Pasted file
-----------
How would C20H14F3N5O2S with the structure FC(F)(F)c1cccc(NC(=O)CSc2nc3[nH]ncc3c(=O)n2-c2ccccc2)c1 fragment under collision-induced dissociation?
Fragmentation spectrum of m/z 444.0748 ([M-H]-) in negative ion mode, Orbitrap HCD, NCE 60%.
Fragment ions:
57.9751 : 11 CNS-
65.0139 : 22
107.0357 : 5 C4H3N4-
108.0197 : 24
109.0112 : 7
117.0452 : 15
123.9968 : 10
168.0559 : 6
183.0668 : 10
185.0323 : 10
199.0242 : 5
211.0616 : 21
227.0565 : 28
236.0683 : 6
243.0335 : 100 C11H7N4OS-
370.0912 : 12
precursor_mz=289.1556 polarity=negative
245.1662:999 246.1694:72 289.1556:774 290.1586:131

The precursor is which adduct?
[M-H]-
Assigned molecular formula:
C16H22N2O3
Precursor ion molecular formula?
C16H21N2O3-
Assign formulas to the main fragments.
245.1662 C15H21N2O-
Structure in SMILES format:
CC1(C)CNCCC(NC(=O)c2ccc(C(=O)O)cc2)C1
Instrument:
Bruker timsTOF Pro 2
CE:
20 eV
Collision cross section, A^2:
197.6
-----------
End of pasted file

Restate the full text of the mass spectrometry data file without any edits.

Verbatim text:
How would C20H14F3N5O2S with the structure FC(F)(F)c1cccc(NC(=O)CSc2nc3[nH]ncc3c(=O)n2-c2ccccc2)c1 fragment under collision-induced dissociation?
Fragmentation spectrum of m/z 444.0748 ([M-H]-) in negative ion mode, Orbitrap HCD, NCE 60%.
Fragment ions:
57.9751 : 11 CNS-
65.0139 : 22
107.0357 : 5 C4H3N4-
108.0197 : 24
109.0112 : 7
117.0452 : 15
123.9968 : 10
168.0559 : 6
183.0668 : 10
185.0323 : 10
199.0242 : 5
211.0616 : 21
227.0565 : 28
236.0683 : 6
243.0335 : 100 C11H7N4OS-
370.0912 : 12
precursor_mz=289.1556 polarity=negative
245.1662:999 246.1694:72 289.1556:774 290.1586:131

The precursor is which adduct?
[M-H]-
Assigned molecular formula:
C16H22N2O3
Precursor ion molecular formula?
C16H21N2O3-
Assign formulas to the main fragments.
245.1662 C15H21N2O-
Structure in SMILES format:
CC1(C)CNCCC(NC(=O)c2ccc(C(=O)O)cc2)C1
Instrument:
Bruker timsTOF Pro 2
CE:
20 eV
Collision cross section, A^2:
197.6